It also affects a batter’s on-base percentage (OBP). If a batter reaches base via an error their OBP reacts as if they got out, because it was only poor defense that led to them getting on-base, not their own bat or eye.
An advanced metric used for defenders is “defensive runs saved” (DRS). This metric tells us how many runs a defender would typically give up or stop from happening, based on their other defensive metrics. This is the defensive metric that accounts for baseball errors the most.
Pitchers have the ERA stat to keep track of how many earned runs they’ve given up. Like we talked about earlier when there’s a fielding error, that runner isn’t counted against the pitcher, so who’s it counted against?
Well, it goes against the man who made the error. The DRS statistic is based solely on how the players advanced defensive metrics play out, but also depend highly on the errors the player makes in the field.
Which Baseball Position Makes the Most Errors?
Shortstops commit the most errors in today’s baseball. This is for a multitude of reasons. Remember how the error is judged on what the average player at that position can do?
Well when everyone’s defense is better at shortstop (SS), the average gets better too.
This is also highlighted by the fact that both catchers and first baseman have twice the defensive opportunities on average than shortstops, although defense at first base isn’t required by most teams. Third base (3B) is another position that commits a lot of errors.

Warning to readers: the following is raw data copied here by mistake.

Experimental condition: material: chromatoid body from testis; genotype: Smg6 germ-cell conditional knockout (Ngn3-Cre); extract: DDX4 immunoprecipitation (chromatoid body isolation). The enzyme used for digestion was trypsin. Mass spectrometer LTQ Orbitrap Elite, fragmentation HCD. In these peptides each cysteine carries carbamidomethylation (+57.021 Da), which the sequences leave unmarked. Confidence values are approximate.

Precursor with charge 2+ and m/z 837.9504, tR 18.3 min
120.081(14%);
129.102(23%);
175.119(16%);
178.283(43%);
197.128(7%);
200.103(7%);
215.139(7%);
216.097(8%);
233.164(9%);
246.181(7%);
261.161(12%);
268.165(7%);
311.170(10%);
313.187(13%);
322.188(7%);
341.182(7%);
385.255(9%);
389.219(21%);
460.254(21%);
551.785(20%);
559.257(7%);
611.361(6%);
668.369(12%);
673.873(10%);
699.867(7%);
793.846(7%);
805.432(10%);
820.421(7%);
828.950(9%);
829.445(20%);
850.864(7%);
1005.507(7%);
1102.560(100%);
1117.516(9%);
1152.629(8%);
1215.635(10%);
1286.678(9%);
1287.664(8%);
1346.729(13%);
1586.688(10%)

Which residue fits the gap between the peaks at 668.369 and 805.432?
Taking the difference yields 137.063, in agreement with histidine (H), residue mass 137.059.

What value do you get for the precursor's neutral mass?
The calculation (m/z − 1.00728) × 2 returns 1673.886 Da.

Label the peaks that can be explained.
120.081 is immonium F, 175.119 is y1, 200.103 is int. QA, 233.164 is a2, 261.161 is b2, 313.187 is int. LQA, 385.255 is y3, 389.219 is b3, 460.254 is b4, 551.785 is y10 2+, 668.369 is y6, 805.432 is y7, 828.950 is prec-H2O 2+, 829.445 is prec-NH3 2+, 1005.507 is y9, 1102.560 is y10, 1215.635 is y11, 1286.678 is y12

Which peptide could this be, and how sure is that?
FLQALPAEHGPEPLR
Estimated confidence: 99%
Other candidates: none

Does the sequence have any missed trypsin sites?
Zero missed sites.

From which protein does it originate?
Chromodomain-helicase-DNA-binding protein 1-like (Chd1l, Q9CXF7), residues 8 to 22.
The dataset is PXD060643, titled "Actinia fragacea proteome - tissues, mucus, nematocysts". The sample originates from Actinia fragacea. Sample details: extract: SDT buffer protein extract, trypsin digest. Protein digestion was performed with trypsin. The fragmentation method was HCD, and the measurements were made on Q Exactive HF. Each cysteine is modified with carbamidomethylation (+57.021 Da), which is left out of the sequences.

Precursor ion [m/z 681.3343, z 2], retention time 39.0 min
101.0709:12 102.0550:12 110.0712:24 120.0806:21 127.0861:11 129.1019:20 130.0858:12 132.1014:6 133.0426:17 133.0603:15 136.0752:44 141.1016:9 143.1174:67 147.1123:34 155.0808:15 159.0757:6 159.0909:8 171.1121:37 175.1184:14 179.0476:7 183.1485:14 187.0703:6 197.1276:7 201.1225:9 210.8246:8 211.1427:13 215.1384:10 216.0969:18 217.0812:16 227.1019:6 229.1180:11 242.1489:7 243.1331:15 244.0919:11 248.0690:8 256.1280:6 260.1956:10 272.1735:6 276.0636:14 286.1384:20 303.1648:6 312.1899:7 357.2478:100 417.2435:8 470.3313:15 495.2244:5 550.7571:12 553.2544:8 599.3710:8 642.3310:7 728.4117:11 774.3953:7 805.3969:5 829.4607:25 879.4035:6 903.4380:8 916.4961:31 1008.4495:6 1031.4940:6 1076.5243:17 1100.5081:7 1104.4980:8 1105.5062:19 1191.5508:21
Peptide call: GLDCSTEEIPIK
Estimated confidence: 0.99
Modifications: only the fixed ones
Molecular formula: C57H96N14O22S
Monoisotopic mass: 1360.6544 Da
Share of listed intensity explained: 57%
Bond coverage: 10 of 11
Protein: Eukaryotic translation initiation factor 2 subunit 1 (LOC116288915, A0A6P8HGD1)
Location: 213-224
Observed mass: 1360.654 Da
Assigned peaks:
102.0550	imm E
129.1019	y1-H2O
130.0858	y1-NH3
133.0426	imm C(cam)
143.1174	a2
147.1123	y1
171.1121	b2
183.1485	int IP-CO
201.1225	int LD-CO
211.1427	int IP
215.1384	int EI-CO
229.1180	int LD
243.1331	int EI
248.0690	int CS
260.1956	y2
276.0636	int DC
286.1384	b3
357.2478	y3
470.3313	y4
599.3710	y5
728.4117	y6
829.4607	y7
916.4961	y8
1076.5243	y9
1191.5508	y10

Because SS and 3B get so many balls hit to them, this makes the work of players such as Andrelton Simmons and Manny Machado so impressive.
Is there a position that doesn’t make any errors?
Technically speaking, the designated hitter (DH) can’t make any errors because they never play in the field. This helps a lot of players that may have the offensive prowess to be on an MLB roster, but don’t have the defense to play any particular position.
With the changes in baseball over its history, defense has been an aspect that has steadily been looked at as more and more important. While you will find amazing defenders going back to the 20’s and 30’s they are not nearly as prevalent as in today’s MLB.
With this push towards better defense, errors are going down quicker and quicker. Many teams simply do not want a liability in the field.
Do more/fewer errors mean that a player is bad or good? It depends. This is where the error statistic fails, because it doesn’t go deep enough to say much other than what it’s supposed to. It’s a good starting point for other more in-depth defensive statistics.